The increasing flow of migrants looking for refuge from their own circumstances in the Middle East, Africa and Asia has made Europe undergo its worst refugee crisis since World War II, causing progressively social tensions and testing the resources and solidarity of the European Union.
The news that seventy one bodies, including those of infants, were found in an abandoned truck on an Austrian highway, was immediately followed by the breaking news that another 200 migrants drowned in the sea while attempting to cross the Mediterranean from Libya to Italy. Pictures of thousands of migrants climbing or crawling beneath a wired fence in the Hungarian border, which is ill equipped to prevent the refugees from crossing the border with Serbia, accompanies footage from Calais showing hundreds of migrants attempting to gain access through the Eurotunnel from France to the UK.
Poverty and drought in Africa, instability and civil war in the Middle East, including acts of violence and genocide, have caused the largest flow of migrants to European soil since World War II. In desperation, these people are seeking stability and economic sustenance in Western Europe and beyond, to an extent that those governments are unable to control or limit.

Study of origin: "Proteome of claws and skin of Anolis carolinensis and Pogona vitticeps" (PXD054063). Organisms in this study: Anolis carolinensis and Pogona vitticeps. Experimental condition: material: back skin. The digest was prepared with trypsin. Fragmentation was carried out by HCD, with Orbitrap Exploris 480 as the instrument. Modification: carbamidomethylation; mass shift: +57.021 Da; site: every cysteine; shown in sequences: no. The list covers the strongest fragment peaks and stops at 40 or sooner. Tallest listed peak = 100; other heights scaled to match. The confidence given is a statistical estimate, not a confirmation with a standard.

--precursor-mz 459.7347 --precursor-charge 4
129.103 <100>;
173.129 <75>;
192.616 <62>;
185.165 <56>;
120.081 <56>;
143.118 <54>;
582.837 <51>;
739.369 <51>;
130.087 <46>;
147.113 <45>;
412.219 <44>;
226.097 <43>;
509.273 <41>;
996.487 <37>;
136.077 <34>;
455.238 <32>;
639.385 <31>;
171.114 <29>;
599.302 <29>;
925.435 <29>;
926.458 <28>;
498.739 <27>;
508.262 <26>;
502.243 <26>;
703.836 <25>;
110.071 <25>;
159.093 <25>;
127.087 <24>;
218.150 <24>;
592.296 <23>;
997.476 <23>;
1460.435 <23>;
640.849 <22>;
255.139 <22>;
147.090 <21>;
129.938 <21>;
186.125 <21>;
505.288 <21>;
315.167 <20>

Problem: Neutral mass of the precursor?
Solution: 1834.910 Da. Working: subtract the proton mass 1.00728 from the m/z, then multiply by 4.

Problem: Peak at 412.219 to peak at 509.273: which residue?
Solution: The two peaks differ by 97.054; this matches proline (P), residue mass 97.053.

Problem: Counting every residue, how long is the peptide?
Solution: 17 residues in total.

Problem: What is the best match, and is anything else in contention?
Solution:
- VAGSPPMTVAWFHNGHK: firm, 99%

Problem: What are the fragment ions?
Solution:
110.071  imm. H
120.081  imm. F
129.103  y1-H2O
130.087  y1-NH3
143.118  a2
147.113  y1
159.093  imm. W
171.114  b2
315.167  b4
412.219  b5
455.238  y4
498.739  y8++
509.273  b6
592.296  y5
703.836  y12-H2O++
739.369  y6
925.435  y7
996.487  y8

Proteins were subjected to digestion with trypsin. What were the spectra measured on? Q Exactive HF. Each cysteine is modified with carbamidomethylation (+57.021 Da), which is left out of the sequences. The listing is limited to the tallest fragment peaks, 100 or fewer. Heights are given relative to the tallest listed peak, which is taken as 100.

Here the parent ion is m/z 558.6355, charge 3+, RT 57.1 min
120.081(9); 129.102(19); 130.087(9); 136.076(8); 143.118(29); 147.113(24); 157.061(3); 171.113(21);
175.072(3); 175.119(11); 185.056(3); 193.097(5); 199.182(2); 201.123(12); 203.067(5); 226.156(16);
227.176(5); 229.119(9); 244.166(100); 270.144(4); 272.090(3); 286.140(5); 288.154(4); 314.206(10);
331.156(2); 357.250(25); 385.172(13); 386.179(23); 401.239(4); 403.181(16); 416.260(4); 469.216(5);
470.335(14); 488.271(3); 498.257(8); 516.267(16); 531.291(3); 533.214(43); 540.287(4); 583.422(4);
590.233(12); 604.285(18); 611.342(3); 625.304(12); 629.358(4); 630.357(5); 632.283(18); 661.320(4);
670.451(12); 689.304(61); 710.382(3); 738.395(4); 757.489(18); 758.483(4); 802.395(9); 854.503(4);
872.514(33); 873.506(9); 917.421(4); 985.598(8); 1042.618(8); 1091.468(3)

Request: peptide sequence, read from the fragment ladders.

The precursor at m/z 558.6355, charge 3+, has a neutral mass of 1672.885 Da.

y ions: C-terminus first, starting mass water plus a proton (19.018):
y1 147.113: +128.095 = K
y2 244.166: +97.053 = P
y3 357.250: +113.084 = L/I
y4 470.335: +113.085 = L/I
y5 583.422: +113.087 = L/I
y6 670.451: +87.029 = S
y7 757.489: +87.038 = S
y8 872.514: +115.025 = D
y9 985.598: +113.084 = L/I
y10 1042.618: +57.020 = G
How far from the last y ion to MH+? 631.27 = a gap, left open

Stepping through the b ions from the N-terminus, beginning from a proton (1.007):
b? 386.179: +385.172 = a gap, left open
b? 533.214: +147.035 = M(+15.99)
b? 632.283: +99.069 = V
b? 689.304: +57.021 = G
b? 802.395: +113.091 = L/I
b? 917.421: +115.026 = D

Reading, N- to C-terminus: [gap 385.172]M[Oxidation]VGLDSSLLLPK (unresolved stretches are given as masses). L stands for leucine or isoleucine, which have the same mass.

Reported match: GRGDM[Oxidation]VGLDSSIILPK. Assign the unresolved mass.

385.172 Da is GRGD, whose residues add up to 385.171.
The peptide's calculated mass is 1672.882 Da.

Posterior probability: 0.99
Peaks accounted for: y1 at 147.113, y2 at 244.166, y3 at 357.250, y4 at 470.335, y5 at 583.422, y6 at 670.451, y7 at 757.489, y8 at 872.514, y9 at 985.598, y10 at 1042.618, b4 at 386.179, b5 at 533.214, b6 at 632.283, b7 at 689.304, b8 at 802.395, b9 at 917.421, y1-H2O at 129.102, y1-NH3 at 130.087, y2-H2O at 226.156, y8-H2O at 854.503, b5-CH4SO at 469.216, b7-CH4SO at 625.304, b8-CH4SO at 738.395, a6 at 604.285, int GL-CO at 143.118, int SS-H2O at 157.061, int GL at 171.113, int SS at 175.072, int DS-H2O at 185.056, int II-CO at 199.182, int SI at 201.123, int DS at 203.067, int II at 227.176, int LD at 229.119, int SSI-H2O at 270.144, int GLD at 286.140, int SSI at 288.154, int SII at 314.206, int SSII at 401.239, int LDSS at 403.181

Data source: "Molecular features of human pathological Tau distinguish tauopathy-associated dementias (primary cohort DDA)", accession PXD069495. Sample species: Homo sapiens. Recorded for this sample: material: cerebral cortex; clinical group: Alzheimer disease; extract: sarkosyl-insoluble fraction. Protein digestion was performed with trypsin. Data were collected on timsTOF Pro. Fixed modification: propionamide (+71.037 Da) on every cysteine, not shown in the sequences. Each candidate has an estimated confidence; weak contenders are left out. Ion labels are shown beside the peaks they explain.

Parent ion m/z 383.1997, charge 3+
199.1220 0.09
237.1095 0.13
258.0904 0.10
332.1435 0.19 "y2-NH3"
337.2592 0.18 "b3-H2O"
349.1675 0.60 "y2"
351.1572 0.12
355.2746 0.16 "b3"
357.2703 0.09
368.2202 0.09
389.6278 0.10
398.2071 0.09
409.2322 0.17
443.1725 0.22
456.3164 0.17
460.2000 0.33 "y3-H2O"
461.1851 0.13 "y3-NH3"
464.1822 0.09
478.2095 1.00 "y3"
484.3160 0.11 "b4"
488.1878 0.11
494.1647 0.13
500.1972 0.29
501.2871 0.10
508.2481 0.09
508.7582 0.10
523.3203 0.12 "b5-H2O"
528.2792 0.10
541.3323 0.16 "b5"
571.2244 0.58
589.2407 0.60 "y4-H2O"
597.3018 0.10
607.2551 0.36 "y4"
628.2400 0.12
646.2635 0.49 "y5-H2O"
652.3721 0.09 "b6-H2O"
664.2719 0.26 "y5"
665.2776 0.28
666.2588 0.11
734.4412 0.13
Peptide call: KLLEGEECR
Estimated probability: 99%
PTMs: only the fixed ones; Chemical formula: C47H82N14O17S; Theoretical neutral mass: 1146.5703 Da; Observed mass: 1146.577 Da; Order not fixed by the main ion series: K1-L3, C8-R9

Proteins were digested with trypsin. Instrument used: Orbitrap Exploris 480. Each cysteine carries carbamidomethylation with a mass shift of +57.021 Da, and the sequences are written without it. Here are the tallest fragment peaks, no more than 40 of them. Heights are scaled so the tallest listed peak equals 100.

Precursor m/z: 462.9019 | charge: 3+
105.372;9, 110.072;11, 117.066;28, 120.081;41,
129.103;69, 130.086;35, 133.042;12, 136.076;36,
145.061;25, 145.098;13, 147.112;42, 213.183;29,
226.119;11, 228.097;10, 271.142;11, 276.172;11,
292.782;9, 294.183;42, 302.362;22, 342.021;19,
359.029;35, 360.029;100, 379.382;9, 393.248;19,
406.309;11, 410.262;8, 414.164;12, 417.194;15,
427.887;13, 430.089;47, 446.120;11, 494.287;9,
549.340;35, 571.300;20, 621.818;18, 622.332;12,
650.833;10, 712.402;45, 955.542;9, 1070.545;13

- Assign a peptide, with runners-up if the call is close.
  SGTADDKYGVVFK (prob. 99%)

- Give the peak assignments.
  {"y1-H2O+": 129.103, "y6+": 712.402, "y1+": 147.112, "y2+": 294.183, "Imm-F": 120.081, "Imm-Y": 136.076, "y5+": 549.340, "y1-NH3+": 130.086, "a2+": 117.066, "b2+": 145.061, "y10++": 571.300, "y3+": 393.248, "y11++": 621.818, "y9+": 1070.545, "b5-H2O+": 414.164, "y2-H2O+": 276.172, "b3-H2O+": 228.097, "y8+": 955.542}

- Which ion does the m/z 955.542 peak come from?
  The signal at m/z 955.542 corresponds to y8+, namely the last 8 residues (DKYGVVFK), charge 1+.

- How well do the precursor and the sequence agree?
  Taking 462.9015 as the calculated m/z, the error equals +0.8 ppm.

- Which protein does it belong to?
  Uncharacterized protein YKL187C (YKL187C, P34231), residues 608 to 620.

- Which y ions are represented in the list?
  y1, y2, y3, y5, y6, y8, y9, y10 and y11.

Until recently, the major flow of migrants into the EU came from Africa. Now, Europe also expects a huge immigration flow from conflictive countries such as Syria, Lebanon, Afghanistan and Iraq. Previously the main reason for migrants to journey into Europe was to run away from extreme poverty in their countries, aiming for employment and economic oportunities in Europe. Now the scenario is slowly being replaced by a refugee movement escaping from an almost certain death at the hands of the Islamic State, the Assad regime and many other violent militias that are involved in the destruction of the Middle East and Africa political regimes.